Don't Get Too Attached to That Hookah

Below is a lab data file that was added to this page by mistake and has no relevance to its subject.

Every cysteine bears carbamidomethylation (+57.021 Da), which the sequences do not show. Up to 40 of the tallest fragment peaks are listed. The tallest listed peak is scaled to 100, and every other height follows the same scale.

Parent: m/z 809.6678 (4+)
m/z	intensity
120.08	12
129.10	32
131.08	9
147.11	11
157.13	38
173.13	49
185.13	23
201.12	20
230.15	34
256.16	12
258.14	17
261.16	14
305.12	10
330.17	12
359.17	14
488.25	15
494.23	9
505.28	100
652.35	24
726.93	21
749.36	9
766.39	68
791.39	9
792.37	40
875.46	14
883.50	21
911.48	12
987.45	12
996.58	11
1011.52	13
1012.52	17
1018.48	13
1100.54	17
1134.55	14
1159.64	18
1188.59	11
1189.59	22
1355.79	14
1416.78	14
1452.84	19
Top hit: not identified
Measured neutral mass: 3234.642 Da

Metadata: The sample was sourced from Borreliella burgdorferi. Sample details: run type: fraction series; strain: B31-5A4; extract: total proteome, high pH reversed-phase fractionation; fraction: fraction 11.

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We typically think of hookahs as exotic multi-hosed, three-foot water pipes featured in books and movies about ancient Turkish caliphs and evil Arab viziers. But for the past few years the hookah has been enjoying a popular stateside revival. Hundreds of Hookah bars have sprung to life in major North American cities, supported by college-age smokers and former tokers. But not everyone is celebrating their arrival. Last Friday, the Connecticut Legislature’s Public Health Committee passed a measure that would ban any hookah lounges from operating in the state--in an attempt to prevent hookah bars from circumventing smoking laws, much like “cigar bars” have attempted to do. More young people are becoming convinced that hookahs are a “safe” alternative to cigarettes, joints, or conventional bongs. But just because your dried vegetable matter gets detoured through a vessel of water and a long hose, doesn’t mean the bad stuff gets filtered out. According to researchers at the University of California San Diego, “longer hookah smoking sessions, combined with increased smoke volume, makes it potentially more dangerous than cigarettes.” And a just-released study from the University of Florida shows that people leaving hookah bars have carbon monoxide levels three times higher than people leaving regular bars where smoking is allowed. Finally, Mayo Clinic notes that there is an extra threat of “infectious disease” posed by using public hookahs that may not have been cleaned properly. Are you sure you don't want that pack of Camels instead?